Collecting books follows the basic investment mantra: grasp the fundamentals through research.
Gilded pages, a mildewed cover or the year of publication are no guarantee of collectable value.
“New collectors often equate the age of a book with its value, assuming the older the book, the higher the value, which is not the case,” Ms Guerin says.
She cautions against approaching “investing in rare books as a land grab, using scanners [apps and websites] to find ‘valuable’ books”.
An expensive book must possess rarity in the form of a unique flaw, fewer specimens or famous associations.
“Rarity along with special attributes increases value,” says Mr Dogen, creator of personal finance website Financial Samurai and author of Buy This Not That.
A rare book could also serve as a hedge against economic uncertainty and provide asset diversification from stocks and cryptocurrencies, Mr Dogen contends.
Experts like Ms Geiger caution that if you get into collecting rare books hoping for a financial windfall, you’re likely to be disappointed.
If you get into collecting rare books hoping for a financial windfall, you’re likely to be disappointed
Christina Geiger, head of books and manuscripts department, Christie’s Americas
A con worth pointing out is, regardless of the subject’s appeal, a true collector might not flip through and savour their acquisition since “even the smallest crease, bent corner or mark will lower the value of a book”, Mr Dogen warns.
What determines a book’s value
Key attributes that determine a book’s collectable value are condition, scarcity, author, edition, age, content and subject matter.
Imperfections such as damaged covers, missing dust jackets, ripped or dog-eared pages, mildew and stains are all value destroyers.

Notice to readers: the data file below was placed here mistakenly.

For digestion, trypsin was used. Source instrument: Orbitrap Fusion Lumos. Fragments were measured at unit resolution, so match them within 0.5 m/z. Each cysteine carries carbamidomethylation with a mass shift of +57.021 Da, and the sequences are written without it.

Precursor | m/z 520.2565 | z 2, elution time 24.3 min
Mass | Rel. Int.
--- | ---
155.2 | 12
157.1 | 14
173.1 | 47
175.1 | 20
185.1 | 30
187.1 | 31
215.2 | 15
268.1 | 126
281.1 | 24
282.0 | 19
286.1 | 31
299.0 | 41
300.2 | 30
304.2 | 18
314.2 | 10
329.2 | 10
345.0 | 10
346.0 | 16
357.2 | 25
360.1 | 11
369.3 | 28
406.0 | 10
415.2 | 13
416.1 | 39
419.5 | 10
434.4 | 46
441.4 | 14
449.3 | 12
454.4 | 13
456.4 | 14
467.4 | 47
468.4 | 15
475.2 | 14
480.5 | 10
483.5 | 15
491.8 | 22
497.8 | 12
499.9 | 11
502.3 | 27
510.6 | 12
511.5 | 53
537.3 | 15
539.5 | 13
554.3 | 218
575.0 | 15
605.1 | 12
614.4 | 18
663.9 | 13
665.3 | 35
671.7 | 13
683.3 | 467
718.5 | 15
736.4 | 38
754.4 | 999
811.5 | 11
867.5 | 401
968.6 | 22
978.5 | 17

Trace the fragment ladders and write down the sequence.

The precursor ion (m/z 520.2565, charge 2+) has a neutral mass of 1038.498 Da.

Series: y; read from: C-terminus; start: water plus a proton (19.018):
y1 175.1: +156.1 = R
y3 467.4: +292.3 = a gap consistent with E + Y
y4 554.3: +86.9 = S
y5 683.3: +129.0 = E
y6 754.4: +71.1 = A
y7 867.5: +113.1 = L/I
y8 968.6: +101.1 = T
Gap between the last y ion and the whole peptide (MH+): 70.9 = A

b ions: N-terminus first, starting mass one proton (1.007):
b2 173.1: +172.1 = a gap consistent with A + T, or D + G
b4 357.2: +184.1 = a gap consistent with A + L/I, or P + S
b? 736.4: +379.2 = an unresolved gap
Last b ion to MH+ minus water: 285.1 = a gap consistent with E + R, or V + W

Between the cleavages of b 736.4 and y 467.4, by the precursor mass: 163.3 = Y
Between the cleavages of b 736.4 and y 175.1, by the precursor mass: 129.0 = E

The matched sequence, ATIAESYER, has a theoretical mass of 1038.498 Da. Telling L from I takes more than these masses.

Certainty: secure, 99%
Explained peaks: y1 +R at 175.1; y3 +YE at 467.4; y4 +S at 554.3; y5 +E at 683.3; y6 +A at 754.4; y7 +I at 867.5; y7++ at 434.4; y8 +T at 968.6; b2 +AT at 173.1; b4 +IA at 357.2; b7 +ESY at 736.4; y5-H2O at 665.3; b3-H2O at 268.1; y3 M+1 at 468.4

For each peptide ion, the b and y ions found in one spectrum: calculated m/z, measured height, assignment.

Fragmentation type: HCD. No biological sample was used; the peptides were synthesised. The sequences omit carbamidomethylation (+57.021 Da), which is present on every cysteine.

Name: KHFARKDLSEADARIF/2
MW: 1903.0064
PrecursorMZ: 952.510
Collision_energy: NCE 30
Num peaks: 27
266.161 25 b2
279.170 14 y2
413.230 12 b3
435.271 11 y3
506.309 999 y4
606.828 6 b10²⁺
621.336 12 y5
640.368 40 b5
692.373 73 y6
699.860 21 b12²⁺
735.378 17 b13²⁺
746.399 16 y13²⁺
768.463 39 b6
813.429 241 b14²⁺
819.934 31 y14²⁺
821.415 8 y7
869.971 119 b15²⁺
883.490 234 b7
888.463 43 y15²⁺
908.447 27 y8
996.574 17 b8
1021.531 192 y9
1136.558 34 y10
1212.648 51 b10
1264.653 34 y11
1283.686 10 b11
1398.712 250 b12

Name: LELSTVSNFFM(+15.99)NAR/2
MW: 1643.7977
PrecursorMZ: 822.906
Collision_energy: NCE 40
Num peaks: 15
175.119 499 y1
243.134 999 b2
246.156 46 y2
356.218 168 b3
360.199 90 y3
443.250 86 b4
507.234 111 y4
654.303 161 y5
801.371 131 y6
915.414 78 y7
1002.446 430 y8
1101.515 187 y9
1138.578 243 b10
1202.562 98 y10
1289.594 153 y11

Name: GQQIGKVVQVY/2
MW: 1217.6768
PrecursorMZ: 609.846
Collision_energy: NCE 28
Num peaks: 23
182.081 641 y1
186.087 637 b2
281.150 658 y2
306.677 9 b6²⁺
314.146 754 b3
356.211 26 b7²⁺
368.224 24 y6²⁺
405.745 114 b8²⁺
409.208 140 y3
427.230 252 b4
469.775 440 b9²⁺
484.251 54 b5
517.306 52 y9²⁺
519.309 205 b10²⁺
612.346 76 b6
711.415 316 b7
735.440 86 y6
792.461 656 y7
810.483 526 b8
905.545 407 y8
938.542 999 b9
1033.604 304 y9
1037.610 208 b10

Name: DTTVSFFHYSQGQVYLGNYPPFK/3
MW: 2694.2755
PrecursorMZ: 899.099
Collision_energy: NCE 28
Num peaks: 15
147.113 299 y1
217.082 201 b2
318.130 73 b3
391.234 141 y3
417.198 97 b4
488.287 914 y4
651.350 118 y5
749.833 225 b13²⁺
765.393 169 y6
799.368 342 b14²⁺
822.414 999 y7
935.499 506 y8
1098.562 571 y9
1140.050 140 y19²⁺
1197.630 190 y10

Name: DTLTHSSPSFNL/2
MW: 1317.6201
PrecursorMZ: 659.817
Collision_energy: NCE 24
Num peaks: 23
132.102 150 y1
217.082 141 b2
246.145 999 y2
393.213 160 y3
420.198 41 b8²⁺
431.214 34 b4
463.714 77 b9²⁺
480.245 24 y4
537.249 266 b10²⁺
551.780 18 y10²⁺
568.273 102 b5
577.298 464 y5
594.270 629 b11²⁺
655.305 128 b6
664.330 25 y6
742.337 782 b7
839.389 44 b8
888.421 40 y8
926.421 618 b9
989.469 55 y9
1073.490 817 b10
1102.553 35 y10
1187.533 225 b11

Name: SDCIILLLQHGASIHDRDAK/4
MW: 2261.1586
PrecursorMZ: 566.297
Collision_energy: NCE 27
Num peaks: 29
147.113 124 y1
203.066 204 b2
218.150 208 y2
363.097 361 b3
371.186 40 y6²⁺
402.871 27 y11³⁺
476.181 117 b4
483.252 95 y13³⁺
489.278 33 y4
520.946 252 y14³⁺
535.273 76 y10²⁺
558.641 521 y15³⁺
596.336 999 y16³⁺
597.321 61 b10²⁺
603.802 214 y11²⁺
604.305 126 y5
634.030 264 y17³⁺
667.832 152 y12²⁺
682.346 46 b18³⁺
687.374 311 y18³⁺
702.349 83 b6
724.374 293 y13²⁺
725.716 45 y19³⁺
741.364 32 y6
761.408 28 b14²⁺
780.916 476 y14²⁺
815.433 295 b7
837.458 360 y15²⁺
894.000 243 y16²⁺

A close association with the writer, the earliest edition and first prints also plays into burnishing a book’s worth as a collectable.
“When we price a book, we take into consideration the author [is he or she of note?], the title [is this one of the better works?], the imprint and limitation [is this the first edition], and how many copies were printed,” says Bonhams’ Mr Ehling.
The origin and history of a book also play a crucial part.
In 2022, a first printing of Harry Potter and the Philosopher’s Stone sold at Bonhams in London for £220,000 (about Dh1 million).
“The cover price for this first book in the Harry Potter series in 1997 was just £10.99,” says Mr Ehling.
Seek out first-edition, first-print books by promising authors who are not famous yet.
“First-edition books have errors and typos made by either the editor or the author,” says Mr Dogen.
Early copies of JK Rowling’s ‘Harry Potter and The Philosopher’s Stone’ have an error that made the book a collector’s item. Getty Images
A book’s content also significantly influences its appeal. The most prized books are those that altered the course of history or enhanced human understanding.
Examples include the Gutenberg Bible (1455), Isaac Newton’s book on gravity Principia Mathematica (1687) and Charles Darwin’s On the Origin of Species (1859).
The best places to buy rare books
Apart from renowned auction houses, book lovers can scout digitally at AbeBooks and Biblio. eBay, Amazon and search engines Bookfinder.com and BookScouter can also be used.
Enthusiasts are also known to have stumbled upon precious pieces of work at unusual places.
“Estate sales, garage sales and thrift stores or collectable malls, swap meets or flea markets all have [turned up] great finds,” says Ms Guerin.
The Antiquarian Booksellers’ Association and the Antiquarian Booksellers’ Association of America have rich archives of knowledge on book collecting.
Investing in rare books is a refined art requiring a discerning eye and a nuanced understanding of the market.
After all, it’s an investment in literature, not just leatherbound pieces of paper.